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If we make a spacetime translation of the coordinates of a event $ x^{\mu}$ such that $x' ^{\mu} = x ^{\mu} + a^{\mu}$, the element $\eta _{\mu \nu} x'^\mu x' ^\nu $. Must be invariant :

\begin{equation} \eta _{\mu \nu} x'^\mu x' ^\nu = \eta _{\mu \nu} (x^\mu + a^ \mu )(x ^\nu + a^\nu) \end{equation}

I'm having trouble to show that. Can someone show how to proceed?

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    $\begingroup$ where did you read that $\eta_{\mu \nu} x_\mu'x_\nu'$ must be invariant? source? $\endgroup$ – AccidentalFourierTransform Jan 20 at 2:38
  • $\begingroup$ I've read that the poincaré transformations leave the spacetime interval between two events invariant, so I honk that this expression must be the spacetime interval between $x^\mu$ and the spacetime origin (0,0,0,0). $\endgroup$ – Lil'Gravity Jan 20 at 2:42
  • $\begingroup$ Can u explain my mistake? $\endgroup$ – Lil'Gravity Jan 20 at 2:42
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    $\begingroup$ No, it is the interval between an event at $x_A$ and another at $x_B$. The coordinates of both events undergo the translation. $\endgroup$ – G. Smith Jan 20 at 2:44
  • $\begingroup$ So must be $\eta _{\mu \nu} (x_B - x_A)^\mu (x_B - x_A)^\nu $ to consider an invariant? $\endgroup$ – Lil'Gravity Jan 20 at 2:49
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You are confusing points of a manifold and tangent vectors to that manifold. Vectors encode displacements. In general manifolds they encode infinitesimal displacement, while in Minkowski spacetime (or any $\mathbb{R}^d$ more generally) they may encode finite displacements.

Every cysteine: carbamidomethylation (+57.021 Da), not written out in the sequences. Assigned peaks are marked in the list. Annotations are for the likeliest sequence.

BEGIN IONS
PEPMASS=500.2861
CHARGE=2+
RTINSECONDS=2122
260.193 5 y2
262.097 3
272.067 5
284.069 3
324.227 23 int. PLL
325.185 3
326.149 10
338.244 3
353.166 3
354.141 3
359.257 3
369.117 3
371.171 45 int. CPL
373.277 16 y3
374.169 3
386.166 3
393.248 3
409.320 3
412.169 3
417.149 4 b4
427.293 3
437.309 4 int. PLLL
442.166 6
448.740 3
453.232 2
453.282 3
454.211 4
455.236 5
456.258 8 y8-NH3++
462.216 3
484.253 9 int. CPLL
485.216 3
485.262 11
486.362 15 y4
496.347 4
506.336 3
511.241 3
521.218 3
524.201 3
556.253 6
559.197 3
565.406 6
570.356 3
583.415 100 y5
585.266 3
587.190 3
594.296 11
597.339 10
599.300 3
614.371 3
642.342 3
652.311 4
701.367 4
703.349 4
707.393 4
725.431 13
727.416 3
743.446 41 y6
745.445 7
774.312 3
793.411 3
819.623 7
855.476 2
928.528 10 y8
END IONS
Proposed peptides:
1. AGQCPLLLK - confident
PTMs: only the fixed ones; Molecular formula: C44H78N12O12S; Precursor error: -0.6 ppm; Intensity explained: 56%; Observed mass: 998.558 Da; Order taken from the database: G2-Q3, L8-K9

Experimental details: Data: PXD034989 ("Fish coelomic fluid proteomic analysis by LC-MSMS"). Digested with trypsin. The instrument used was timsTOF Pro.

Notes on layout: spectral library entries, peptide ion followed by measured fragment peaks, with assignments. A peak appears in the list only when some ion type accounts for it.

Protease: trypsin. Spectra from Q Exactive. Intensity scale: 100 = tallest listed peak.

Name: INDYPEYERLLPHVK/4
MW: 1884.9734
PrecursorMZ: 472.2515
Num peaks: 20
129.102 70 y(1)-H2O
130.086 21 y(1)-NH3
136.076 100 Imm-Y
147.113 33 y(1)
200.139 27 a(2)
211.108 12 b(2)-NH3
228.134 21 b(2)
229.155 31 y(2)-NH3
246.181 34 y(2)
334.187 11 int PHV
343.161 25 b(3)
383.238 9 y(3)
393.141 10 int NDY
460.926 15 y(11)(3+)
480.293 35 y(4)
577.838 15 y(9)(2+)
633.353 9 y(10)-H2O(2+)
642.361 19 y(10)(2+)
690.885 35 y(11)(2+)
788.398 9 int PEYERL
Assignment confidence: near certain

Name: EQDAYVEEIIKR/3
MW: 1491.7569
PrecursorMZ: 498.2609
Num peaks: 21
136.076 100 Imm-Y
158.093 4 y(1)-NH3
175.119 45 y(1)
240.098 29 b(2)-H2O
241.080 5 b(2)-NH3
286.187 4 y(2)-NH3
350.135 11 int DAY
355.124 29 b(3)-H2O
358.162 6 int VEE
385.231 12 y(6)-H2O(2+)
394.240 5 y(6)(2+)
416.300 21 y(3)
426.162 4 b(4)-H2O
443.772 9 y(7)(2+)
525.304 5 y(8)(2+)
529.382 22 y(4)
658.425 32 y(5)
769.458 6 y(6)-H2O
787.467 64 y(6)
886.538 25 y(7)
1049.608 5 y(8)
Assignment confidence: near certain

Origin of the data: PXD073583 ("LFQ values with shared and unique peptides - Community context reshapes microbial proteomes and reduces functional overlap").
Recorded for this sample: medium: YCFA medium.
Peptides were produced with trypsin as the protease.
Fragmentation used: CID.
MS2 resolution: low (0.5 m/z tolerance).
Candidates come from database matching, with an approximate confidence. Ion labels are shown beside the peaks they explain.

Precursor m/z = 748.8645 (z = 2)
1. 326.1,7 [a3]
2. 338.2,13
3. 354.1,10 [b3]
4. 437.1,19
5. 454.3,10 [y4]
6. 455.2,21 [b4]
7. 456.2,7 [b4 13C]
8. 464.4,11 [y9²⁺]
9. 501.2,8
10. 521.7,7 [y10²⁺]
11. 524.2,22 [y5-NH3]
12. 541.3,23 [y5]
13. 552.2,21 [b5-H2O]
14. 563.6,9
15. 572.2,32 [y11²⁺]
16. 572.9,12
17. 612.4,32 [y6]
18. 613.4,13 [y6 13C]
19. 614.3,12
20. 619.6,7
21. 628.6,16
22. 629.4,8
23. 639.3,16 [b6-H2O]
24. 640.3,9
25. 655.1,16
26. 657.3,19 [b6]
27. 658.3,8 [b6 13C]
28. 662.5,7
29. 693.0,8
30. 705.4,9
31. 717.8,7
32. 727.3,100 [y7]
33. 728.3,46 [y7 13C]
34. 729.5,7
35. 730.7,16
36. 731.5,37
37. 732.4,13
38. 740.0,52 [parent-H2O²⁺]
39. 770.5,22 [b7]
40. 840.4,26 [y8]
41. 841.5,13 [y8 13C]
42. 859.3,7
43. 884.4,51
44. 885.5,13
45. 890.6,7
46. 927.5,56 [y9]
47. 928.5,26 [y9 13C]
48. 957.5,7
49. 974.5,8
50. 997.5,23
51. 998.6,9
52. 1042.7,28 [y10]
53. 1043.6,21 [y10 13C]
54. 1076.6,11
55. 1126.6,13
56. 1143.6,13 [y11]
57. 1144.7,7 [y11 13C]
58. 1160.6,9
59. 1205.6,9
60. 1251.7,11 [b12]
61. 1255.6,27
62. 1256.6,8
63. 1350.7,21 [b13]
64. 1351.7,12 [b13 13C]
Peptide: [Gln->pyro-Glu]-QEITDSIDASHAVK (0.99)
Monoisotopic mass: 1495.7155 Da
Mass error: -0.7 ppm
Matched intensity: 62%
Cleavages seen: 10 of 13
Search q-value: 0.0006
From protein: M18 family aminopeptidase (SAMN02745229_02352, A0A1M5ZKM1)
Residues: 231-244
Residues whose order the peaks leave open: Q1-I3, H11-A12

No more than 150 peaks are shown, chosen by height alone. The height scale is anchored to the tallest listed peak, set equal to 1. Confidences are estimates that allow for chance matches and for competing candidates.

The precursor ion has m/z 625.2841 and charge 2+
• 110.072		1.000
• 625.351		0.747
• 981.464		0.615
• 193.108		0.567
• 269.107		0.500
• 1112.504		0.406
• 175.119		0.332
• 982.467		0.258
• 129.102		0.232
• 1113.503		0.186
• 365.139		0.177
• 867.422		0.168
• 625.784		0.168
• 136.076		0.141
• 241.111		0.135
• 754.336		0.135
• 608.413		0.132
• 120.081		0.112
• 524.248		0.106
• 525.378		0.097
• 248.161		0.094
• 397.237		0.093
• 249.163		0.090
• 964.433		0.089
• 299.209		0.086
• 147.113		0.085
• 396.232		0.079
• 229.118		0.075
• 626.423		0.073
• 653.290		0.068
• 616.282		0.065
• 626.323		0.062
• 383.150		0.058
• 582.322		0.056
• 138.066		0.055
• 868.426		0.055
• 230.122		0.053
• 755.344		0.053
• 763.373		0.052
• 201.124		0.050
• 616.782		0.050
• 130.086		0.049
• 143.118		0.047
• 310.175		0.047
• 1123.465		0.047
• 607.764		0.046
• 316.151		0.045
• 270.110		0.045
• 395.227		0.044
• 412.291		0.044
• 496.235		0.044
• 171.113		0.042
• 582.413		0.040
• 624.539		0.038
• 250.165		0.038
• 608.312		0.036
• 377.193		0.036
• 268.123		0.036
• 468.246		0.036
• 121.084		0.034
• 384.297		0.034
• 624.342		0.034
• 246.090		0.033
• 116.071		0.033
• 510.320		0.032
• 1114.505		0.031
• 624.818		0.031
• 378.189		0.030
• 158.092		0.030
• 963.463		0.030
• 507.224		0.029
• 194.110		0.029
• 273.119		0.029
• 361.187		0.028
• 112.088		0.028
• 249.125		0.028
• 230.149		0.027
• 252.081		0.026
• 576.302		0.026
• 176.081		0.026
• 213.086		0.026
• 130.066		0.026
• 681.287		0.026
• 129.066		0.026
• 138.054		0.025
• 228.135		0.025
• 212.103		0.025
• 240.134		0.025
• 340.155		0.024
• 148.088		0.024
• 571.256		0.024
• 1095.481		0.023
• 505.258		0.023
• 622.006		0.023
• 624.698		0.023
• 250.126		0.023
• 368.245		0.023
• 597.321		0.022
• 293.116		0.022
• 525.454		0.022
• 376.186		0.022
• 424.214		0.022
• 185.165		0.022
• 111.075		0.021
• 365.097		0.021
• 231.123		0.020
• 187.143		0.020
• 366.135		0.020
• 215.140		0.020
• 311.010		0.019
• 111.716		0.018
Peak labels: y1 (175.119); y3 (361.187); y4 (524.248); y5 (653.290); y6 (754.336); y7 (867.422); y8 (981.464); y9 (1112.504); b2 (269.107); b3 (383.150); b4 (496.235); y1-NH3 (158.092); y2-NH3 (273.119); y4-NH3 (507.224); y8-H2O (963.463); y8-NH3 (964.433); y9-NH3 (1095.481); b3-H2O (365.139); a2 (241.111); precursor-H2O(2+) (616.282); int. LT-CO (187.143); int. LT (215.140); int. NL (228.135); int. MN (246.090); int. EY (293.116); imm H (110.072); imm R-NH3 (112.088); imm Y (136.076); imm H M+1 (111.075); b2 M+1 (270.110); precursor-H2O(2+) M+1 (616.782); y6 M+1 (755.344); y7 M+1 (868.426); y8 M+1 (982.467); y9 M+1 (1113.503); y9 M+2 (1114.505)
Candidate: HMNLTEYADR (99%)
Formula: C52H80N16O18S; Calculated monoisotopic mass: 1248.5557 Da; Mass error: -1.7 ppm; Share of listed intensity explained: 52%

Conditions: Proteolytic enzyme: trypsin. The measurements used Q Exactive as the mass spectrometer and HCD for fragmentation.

Now, the metric tensor is a bilinear function of two vectors, not two points. So if $x^\mu,y^\mu$ are points in Minkowski spacetime and you see $\eta_{\mu\nu}x^\mu y^\nu$ you must understand this $\eta$ being applied not to the points, but to the vectors from the origin all the way to the points. This distinction may seem excessive formality but it is really important, since in the case of a general manifold you cannot identify points and vectors easily as it happens here.

Getting back to your question, the point is that in Minkowski spacetime vectors can be seem as just finite intervals, so that a vector becomes a difference of two points: $$v^\mu = x_B^\mu-x_A^\mu.\tag{1}$$

Now a translation is an operation on points. It shifts every point by the same translation vector $\xi^\mu$. So the point $x^\mu$ gets transformed to ${x'}^\mu = x^\mu +\xi^\mu$. Since it affects all points equally we have $${x_B'}^\mu=x_B^\mu+\xi^\mu,\quad {x_A'}^\mu=x_A^\mu+\xi^\mu.\tag{2}$$

This transformation trivially preserves the Minkowski metric because vectors, in the sense of intervals as in (1), are obviously left unaltered:

$${v'}^\mu={x_B'}^\mu-{x_A'}^\mu=(x_B^\mu+\xi^\mu)-(x_A^\mu+\xi^\mu)=x_B^\mu-x_A^\mu=v^\mu.$$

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  • $\begingroup$ I understood this point of translations, thanks! $\endgroup$ – Lil'Gravity Jan 20 at 3:20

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